prop 8 town hall: interviewing assembly member curran price

cpad51priceAt the Nov. 22 African-American Town Hall on Proposition 8 I had a chance to grab California Assembly Member Curran Price after he had given some brief remarks. Price was an opponent to Prop 8 and reiterated his position to the crowd. Here’s our exchange:

There’s a question of whether the African-American community saw Prop 8 as a religious issue rather than a civil rights issue. Do you think that was factor in the final vote?

Yes, I do. I think there was certainly an emphasis on religious overtones and a failure to address the civil rights aspects of the legislation. There was an undue emphasis on the religious connotations and not enough of a hard look at the constitutional, legal and equity issues.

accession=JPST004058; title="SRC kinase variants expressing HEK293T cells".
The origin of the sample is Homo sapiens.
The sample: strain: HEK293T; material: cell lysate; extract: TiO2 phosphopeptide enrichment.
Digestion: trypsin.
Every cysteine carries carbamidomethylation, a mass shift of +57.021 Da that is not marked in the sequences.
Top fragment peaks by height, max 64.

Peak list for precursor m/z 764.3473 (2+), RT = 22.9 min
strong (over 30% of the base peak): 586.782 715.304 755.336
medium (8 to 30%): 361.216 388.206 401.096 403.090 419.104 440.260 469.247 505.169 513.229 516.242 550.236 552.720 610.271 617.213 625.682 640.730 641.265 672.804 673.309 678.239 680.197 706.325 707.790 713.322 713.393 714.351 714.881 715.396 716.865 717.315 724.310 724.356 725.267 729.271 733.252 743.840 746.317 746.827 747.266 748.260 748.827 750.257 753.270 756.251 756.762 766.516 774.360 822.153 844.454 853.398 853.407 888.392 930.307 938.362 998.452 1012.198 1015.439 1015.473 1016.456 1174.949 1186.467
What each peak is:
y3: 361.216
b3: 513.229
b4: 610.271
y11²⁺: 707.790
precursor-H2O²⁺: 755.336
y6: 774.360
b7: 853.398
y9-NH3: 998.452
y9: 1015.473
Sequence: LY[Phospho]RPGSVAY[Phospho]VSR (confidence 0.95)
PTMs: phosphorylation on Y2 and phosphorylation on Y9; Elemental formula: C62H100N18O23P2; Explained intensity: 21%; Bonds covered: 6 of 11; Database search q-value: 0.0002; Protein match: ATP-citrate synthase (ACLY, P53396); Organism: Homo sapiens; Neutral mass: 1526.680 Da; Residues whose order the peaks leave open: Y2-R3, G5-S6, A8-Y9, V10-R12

What do people on the marriage equality side need to do at better engaging the African-American community if and when this issues comes in front of voters again, maybe as soon as 2010?

I think there needs to be outreach to grassroots organizations. Certainly churches are an important component, but they are not the only resource in the African-American community. We’re not monolithic. So I think outreach to community-based organizations, special interest groups and involving the black gay and lesbian community more actively in the campaign, you know, not just sort of as an afterthought, or saying “we’ll give you a few bucks.” Let’s really involve that African-American gay community in the discussion, in the planning and the execution.

Did you feel you were reached out to?

No, not really. I certainly took a position in the legislature. There were several bills on marriage equality I supported. So it may have been somewhat taken for granted, “we don’t need to reach out to them,” but I think there should have been more effective outreach.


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